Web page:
The total solar eclipse was a big draw for Weiser, Idaho.

Keith Bryant is the co-owner of Weiser Classic Candy. He believes there were 10,000 to 15,000 people in town for the eclipse. That's a huge influx for the town, which normally has just 5,500 residents.

Bryant says "totality was just beautiful," and he can understand why some people chase eclipses all over the world.

The first total solar eclipse to sweep the U.S. coast to coast in nearly a century has come to an end.

Americans across the land watched in wonder Monday as the moon blocked the sun, turning daylight into twilight.

Totality - when the sun is completely obscured by the moon - lasted just two minutes or so in each location along the narrow corridor stretching all the way across the U.S., from Oregon to Charleston, South Carolina. It took about 90 minutes for total blockage to cross the country.

Two-hundred million people live within a day's drive of Monday's path of totality. So towns and parks along the eclipse's main drag have welcomed monumental crowds. The last coast-to-coast eclipse was in 1918.

Now that the show's over, it's time to worry about getting home.

Interstate 5 near Salem, Oregon, had bumper-to-bumper traffic almost immediately after the solar eclipse reached its maximum level of awesome. Traffic was also heavy heading from central Oregon to Portland.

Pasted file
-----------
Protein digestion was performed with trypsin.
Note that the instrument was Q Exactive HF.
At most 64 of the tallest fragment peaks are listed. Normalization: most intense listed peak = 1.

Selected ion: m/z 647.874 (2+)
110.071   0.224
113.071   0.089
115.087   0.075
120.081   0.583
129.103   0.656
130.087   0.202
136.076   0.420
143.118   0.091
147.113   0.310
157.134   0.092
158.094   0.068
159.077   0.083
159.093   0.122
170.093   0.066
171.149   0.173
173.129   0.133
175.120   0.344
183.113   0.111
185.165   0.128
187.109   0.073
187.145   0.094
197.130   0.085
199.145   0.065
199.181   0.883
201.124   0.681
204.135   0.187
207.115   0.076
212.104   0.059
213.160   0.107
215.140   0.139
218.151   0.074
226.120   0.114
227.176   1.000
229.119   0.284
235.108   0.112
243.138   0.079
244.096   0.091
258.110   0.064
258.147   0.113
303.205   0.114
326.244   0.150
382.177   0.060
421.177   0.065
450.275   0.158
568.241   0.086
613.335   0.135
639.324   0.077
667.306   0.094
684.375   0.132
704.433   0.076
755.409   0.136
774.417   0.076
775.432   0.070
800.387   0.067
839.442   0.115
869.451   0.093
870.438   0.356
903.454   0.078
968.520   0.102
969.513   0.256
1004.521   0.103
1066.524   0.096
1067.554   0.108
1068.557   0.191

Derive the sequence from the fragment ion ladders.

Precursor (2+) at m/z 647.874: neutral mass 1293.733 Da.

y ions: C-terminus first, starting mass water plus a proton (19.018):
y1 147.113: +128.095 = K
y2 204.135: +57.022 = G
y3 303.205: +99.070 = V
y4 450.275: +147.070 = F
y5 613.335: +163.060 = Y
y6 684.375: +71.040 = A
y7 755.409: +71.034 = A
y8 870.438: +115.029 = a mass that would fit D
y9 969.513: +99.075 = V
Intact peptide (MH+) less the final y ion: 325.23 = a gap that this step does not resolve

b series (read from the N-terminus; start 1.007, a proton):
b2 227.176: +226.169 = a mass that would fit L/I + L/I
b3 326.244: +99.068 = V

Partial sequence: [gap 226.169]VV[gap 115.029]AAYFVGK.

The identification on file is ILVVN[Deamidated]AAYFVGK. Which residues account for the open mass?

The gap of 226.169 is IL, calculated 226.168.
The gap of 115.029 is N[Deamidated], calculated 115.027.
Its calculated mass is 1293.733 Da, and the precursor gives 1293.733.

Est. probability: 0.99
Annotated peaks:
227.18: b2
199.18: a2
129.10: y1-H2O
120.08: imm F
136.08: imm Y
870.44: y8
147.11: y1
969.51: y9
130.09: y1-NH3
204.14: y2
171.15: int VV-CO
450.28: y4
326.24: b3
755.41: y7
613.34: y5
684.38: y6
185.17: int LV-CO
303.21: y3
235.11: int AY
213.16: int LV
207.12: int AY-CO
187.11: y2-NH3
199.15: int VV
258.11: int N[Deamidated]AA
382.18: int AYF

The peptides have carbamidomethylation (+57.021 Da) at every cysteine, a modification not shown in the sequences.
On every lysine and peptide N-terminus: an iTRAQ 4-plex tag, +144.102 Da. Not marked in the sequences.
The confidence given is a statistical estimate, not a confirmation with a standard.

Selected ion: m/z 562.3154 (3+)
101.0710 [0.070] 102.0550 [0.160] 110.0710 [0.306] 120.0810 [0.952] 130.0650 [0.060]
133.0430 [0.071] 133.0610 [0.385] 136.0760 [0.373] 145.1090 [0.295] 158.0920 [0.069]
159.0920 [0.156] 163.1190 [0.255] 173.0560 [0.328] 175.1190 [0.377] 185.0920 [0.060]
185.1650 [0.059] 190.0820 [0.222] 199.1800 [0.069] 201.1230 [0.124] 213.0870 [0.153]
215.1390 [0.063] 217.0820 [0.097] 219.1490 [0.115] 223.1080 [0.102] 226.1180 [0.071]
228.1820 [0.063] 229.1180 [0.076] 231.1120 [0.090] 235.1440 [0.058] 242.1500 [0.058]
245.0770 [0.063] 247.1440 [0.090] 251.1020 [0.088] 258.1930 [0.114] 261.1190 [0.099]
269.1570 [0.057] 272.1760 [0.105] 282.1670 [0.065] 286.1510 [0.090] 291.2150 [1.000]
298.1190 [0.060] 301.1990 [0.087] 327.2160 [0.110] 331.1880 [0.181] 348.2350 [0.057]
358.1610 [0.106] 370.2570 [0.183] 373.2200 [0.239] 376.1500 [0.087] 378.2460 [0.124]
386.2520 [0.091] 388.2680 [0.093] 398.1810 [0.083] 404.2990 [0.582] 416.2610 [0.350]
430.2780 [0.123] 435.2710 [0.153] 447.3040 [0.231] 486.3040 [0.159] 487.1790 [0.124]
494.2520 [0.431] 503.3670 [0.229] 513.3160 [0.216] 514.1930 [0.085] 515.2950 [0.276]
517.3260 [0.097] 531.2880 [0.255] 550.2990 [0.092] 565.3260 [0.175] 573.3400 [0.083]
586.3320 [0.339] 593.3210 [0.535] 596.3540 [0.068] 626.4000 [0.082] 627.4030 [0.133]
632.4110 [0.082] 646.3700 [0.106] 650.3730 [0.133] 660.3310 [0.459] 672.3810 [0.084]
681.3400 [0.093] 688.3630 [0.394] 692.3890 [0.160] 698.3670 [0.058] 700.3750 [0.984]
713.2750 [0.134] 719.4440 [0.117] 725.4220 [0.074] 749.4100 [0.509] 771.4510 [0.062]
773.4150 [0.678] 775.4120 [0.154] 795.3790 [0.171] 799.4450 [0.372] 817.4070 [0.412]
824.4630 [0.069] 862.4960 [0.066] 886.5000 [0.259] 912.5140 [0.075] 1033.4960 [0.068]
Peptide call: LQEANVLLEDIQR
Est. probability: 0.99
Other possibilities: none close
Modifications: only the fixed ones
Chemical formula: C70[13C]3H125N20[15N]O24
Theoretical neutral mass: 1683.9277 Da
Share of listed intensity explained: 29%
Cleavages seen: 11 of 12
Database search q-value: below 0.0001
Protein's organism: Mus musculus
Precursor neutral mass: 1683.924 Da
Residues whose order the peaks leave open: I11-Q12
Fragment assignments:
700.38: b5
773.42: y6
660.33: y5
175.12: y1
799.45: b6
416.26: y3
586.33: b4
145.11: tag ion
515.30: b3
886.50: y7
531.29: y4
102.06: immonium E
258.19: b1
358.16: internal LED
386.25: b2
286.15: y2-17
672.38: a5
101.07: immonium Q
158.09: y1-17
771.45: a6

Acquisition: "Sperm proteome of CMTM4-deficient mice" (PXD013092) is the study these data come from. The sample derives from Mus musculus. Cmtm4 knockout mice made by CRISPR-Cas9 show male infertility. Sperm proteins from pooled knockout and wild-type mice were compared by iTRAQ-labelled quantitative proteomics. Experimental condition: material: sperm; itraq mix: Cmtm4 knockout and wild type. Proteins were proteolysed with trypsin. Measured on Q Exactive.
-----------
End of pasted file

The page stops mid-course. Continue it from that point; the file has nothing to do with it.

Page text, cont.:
The Washington Department of Transportation said in a tweet: "Returning from Oregon now? Good luck. It's really nasty."

The Oregon Department of Transportation has spent days warning eclipse viewers to stagger their departure times, and not all leave at once.

Meanwhile, Idaho State Police is reporting that traffic remains at a standstill in eastern Idaho along both U.S. 20 south of Ashton and U.S. 26 going into Wyoming. Officials are encouraging drivers to be patient as crowds disperse from watching the eclipse.


The Idaho Transportation Department estimates there were 30,000 more cars than typical on the roads leading up to the event.

An ITD spokesman says the busiest traffic areas include Interstate 15 between Utah and Idaho Falls, US 93 near the Craters of the Moon National Monument, Highway 95 from Payette to Riggins and Idaho 55 north of Eagle.

We have also received reports that many mountain areas such as Stanley, Sun Valley and Garden Valley have a steady stream of traffic. ITD anticipates most of these travelers are heading back home this afternoon.